The President of the Royal Society, Sir Michael Atiyah, condemned our huge expenditure on nuclear and conventional weapons on economic grounds and for the waste of resources involved, not to mention the moral objection, which is still more serious.
The House of Commons Research Section (5 April 1995) informed Labour MP Harry Cohen that if our arms spending were reduced as a proportion of GNP to the average of the other European Nato nations, it would save no less than pounds 7.6bn a year. That would provide a tremendous boost to education, housing, the NHS and social security.
Further, the British government devotes no less than 42 per cent of its research to "defence" (compared with 5 per cent in Japan). It is unsurprising that Japan has been able to conquer the world market in electronics, television, radio, motor cycles, motor cars, and even heavy engineering (such as shipbuilding).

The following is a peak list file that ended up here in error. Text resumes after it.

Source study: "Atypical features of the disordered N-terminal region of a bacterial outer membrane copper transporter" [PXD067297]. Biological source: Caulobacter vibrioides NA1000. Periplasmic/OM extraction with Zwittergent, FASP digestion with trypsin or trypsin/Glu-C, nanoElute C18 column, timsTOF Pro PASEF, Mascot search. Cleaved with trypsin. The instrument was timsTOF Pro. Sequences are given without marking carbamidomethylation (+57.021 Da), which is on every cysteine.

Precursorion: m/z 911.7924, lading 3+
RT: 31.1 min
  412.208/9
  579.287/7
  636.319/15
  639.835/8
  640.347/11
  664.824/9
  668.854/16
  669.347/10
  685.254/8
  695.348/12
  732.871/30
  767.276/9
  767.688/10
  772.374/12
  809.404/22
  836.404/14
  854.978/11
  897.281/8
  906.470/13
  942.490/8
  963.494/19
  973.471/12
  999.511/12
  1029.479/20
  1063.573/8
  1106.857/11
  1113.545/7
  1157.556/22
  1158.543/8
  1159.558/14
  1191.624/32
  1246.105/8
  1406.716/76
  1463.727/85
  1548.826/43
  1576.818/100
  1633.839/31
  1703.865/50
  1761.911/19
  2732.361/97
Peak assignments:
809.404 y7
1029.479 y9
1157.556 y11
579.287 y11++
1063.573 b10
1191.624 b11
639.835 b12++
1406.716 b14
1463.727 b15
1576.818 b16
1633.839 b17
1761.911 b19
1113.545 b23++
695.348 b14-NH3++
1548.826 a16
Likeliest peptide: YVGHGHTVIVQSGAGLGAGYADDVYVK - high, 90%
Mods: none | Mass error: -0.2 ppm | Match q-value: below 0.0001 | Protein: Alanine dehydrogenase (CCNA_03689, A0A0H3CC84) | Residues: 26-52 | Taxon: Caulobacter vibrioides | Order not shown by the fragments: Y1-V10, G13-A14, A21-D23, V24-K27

Despite the ending of the Cold War, the Ministry of Defence is this year spending pounds 23bn, money that is needed for pressing civil causes.
For six consecutive years Labour's annual conference delegates have carried a resolution stating that Britain's share of the gross national product going to the military should be reduced to the average proportion of the other European Nato governments and that there should be conversion of those armament factories concerned to non-military production.
Each year the Labour leadership has either ignored that decision or has publicly and brutally rebutted it. Yet the annual delegate conference is our party's supreme policy-making body. This year the executive dodged debating the issue at all (because they knew that it would again be carried).
This kind of treatment, if continued, will destroy the party's democracy.
Labour Action for Peace